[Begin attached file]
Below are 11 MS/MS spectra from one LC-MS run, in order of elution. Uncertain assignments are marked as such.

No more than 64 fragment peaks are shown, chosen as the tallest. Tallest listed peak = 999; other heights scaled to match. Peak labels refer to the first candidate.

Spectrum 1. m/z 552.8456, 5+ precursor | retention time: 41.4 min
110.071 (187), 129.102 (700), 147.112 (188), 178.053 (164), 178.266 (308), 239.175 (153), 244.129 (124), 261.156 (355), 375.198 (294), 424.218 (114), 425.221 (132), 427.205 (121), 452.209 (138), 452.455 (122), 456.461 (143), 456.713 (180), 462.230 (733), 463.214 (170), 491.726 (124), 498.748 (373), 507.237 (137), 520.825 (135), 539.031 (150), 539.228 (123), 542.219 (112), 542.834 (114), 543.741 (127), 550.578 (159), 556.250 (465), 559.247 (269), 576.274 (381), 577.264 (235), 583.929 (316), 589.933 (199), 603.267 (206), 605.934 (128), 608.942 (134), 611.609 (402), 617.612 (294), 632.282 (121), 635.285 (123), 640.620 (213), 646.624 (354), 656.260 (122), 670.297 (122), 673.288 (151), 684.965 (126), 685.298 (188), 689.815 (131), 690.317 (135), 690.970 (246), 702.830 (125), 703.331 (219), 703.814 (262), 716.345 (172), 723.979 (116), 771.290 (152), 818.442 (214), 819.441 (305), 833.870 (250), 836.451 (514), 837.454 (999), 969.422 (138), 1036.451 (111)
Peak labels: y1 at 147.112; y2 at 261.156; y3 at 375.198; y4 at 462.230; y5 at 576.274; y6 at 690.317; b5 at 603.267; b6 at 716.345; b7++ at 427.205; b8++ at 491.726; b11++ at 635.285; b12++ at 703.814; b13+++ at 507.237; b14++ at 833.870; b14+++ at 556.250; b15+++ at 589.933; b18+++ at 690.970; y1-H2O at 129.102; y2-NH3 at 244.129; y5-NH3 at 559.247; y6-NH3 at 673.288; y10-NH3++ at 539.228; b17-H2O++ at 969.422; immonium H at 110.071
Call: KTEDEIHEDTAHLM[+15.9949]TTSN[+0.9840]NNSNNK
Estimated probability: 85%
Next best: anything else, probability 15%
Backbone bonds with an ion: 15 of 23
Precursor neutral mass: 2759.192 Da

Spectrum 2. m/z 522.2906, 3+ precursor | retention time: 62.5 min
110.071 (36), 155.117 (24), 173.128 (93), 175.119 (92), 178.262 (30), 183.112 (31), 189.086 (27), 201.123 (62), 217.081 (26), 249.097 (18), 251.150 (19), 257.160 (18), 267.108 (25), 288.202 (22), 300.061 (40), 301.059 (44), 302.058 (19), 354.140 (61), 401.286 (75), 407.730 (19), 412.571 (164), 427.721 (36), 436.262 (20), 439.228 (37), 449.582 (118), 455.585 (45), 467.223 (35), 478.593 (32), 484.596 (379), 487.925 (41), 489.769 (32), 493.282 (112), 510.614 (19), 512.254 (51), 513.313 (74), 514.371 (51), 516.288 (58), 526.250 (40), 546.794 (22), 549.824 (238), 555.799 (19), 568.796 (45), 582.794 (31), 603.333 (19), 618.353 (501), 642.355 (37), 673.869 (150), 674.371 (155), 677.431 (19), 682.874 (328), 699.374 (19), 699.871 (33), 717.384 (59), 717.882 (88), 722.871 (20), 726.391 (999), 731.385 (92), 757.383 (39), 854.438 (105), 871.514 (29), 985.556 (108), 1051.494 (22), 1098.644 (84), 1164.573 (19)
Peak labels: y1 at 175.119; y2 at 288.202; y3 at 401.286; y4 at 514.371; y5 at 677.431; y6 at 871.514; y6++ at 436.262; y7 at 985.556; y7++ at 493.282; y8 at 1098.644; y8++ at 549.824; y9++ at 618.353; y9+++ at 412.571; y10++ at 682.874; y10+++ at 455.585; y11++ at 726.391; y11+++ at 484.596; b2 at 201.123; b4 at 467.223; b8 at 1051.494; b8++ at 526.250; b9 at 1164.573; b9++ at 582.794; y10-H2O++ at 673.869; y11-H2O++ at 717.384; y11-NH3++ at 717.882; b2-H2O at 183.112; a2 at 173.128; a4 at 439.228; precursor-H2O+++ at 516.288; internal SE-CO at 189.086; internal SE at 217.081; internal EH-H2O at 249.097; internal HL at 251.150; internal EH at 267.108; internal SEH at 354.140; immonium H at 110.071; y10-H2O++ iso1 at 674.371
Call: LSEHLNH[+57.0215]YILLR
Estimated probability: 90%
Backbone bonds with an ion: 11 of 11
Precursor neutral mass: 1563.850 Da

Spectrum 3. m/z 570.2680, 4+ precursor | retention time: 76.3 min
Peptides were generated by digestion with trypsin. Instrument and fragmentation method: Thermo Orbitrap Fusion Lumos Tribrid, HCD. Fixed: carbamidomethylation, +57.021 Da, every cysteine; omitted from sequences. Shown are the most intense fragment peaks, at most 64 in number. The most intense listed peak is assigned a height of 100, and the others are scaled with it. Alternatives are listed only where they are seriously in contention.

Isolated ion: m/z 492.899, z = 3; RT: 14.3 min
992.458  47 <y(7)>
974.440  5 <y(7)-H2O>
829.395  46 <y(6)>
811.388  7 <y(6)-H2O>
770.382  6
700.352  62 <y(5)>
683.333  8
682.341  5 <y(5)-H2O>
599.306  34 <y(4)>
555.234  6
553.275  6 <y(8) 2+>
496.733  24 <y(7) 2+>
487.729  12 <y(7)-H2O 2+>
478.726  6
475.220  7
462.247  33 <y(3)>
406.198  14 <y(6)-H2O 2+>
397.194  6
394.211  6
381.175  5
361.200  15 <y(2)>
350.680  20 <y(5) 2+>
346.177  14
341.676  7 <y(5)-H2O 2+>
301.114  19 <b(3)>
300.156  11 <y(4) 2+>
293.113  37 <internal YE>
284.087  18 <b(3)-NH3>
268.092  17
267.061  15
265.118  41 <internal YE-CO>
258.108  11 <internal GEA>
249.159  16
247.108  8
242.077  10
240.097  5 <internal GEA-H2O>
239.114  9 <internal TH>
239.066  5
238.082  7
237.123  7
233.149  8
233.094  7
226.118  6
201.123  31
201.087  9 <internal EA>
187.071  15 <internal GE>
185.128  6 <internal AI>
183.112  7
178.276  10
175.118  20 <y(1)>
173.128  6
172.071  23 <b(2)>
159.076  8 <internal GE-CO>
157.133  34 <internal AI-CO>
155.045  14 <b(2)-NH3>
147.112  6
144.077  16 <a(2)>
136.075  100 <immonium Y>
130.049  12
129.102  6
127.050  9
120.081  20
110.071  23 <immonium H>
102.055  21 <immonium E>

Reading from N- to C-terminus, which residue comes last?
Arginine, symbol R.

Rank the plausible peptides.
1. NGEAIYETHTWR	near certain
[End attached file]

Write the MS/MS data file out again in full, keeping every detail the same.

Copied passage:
Below are 11 MS/MS spectra from one LC-MS run, in order of elution. Uncertain assignments are marked as such.

No more than 64 fragment peaks are shown, chosen as the tallest. Tallest listed peak = 999; other heights scaled to match. Peak labels refer to the first candidate.

Spectrum 1. m/z 552.8456, 5+ precursor | retention time: 41.4 min
110.071 (187), 129.102 (700), 147.112 (188), 178.053 (164), 178.266 (308), 239.175 (153), 244.129 (124), 261.156 (355), 375.198 (294), 424.218 (114), 425.221 (132), 427.205 (121), 452.209 (138), 452.455 (122), 456.461 (143), 456.713 (180), 462.230 (733), 463.214 (170), 491.726 (124), 498.748 (373), 507.237 (137), 520.825 (135), 539.031 (150), 539.228 (123), 542.219 (112), 542.834 (114), 543.741 (127), 550.578 (159), 556.250 (465), 559.247 (269), 576.274 (381), 577.264 (235), 583.929 (316), 589.933 (199), 603.267 (206), 605.934 (128), 608.942 (134), 611.609 (402), 617.612 (294), 632.282 (121), 635.285 (123), 640.620 (213), 646.624 (354), 656.260 (122), 670.297 (122), 673.288 (151), 684.965 (126), 685.298 (188), 689.815 (131), 690.317 (135), 690.970 (246), 702.830 (125), 703.331 (219), 703.814 (262), 716.345 (172), 723.979 (116), 771.290 (152), 818.442 (214), 819.441 (305), 833.870 (250), 836.451 (514), 837.454 (999), 969.422 (138), 1036.451 (111)
Peak labels: y1 at 147.112; y2 at 261.156; y3 at 375.198; y4 at 462.230; y5 at 576.274; y6 at 690.317; b5 at 603.267; b6 at 716.345; b7++ at 427.205; b8++ at 491.726; b11++ at 635.285; b12++ at 703.814; b13+++ at 507.237; b14++ at 833.870; b14+++ at 556.250; b15+++ at 589.933; b18+++ at 690.970; y1-H2O at 129.102; y2-NH3 at 244.129; y5-NH3 at 559.247; y6-NH3 at 673.288; y10-NH3++ at 539.228; b17-H2O++ at 969.422; immonium H at 110.071
Call: KTEDEIHEDTAHLM[+15.9949]TTSN[+0.9840]NNSNNK
Estimated probability: 85%
Next best: anything else, probability 15%
Backbone bonds with an ion: 15 of 23
Precursor neutral mass: 2759.192 Da

Spectrum 2. m/z 522.2906, 3+ precursor | retention time: 62.5 min
110.071 (36), 155.117 (24), 173.128 (93), 175.119 (92), 178.262 (30), 183.112 (31), 189.086 (27), 201.123 (62), 217.081 (26), 249.097 (18), 251.150 (19), 257.160 (18), 267.108 (25), 288.202 (22), 300.061 (40), 301.059 (44), 302.058 (19), 354.140 (61), 401.286 (75), 407.730 (19), 412.571 (164), 427.721 (36), 436.262 (20), 439.228 (37), 449.582 (118), 455.585 (45), 467.223 (35), 478.593 (32), 484.596 (379), 487.925 (41), 489.769 (32), 493.282 (112), 510.614 (19), 512.254 (51), 513.313 (74), 514.371 (51), 516.288 (58), 526.250 (40), 546.794 (22), 549.824 (238), 555.799 (19), 568.796 (45), 582.794 (31), 603.333 (19), 618.353 (501), 642.355 (37), 673.869 (150), 674.371 (155), 677.431 (19), 682.874 (328), 699.374 (19), 699.871 (33), 717.384 (59), 717.882 (88), 722.871 (20), 726.391 (999), 731.385 (92), 757.383 (39), 854.438 (105), 871.514 (29), 985.556 (108), 1051.494 (22), 1098.644 (84), 1164.573 (19)
Peak labels: y1 at 175.119; y2 at 288.202; y3 at 401.286; y4 at 514.371; y5 at 677.431; y6 at 871.514; y6++ at 436.262; y7 at 985.556; y7++ at 493.282; y8 at 1098.644; y8++ at 549.824; y9++ at 618.353; y9+++ at 412.571; y10++ at 682.874; y10+++ at 455.585; y11++ at 726.391; y11+++ at 484.596; b2 at 201.123; b4 at 467.223; b8 at 1051.494; b8++ at 526.250; b9 at 1164.573; b9++ at 582.794; y10-H2O++ at 673.869; y11-H2O++ at 717.384; y11-NH3++ at 717.882; b2-H2O at 183.112; a2 at 173.128; a4 at 439.228; precursor-H2O+++ at 516.288; internal SE-CO at 189.086; internal SE at 217.081; internal EH-H2O at 249.097; internal HL at 251.150; internal EH at 267.108; internal SEH at 354.140; immonium H at 110.071; y10-H2O++ iso1 at 674.371
Call: LSEHLNH[+57.0215]YILLR
Estimated probability: 90%
Backbone bonds with an ion: 11 of 11
Precursor neutral mass: 1563.850 Da

Spectrum 3. m/z 570.2680, 4+ precursor | retention time: 76.3 min
Peptides were generated by digestion with trypsin. Instrument and fragmentation method: Thermo Orbitrap Fusion Lumos Tribrid, HCD. Fixed: carbamidomethylation, +57.021 Da, every cysteine; omitted from sequences. Shown are the most intense fragment peaks, at most 64 in number. The most intense listed peak is assigned a height of 100, and the others are scaled with it. Alternatives are listed only where they are seriously in contention.

Isolated ion: m/z 492.899, z = 3; RT: 14.3 min
992.458  47 <y(7)>
974.440  5 <y(7)-H2O>
829.395  46 <y(6)>
811.388  7 <y(6)-H2O>
770.382  6
700.352  62 <y(5)>
683.333  8
682.341  5 <y(5)-H2O>
599.306  34 <y(4)>
555.234  6
553.275  6 <y(8) 2+>
496.733  24 <y(7) 2+>
487.729  12 <y(7)-H2O 2+>
478.726  6
475.220  7
462.247  33 <y(3)>
406.198  14 <y(6)-H2O 2+>
397.194  6
394.211  6
381.175  5
361.200  15 <y(2)>
350.680  20 <y(5) 2+>
346.177  14
341.676  7 <y(5)-H2O 2+>
301.114  19 <b(3)>
300.156  11 <y(4) 2+>
293.113  37 <internal YE>
284.087  18 <b(3)-NH3>
268.092  17
267.061  15
265.118  41 <internal YE-CO>
258.108  11 <internal GEA>
249.159  16
247.108  8
242.077  10
240.097  5 <internal GEA-H2O>
239.114  9 <internal TH>
239.066  5
238.082  7
237.123  7
233.149  8
233.094  7
226.118  6
201.123  31
201.087  9 <internal EA>
187.071  15 <internal GE>
185.128  6 <internal AI>
183.112  7
178.276  10
175.118  20 <y(1)>
173.128  6
172.071  23 <b(2)>
159.076  8 <internal GE-CO>
157.133  34 <internal AI-CO>
155.045  14 <b(2)-NH3>
147.112  6
144.077  16 <a(2)>
136.075  100 <immonium Y>
130.049  12
129.102  6
127.050  9
120.081  20
110.071  23 <immonium H>
102.055  21 <immonium E>

Reading from N- to C-terminus, which residue comes last?
Arginine, symbol R.

Rank the plausible peptides.
1. NGEAIYETHTWR	near certain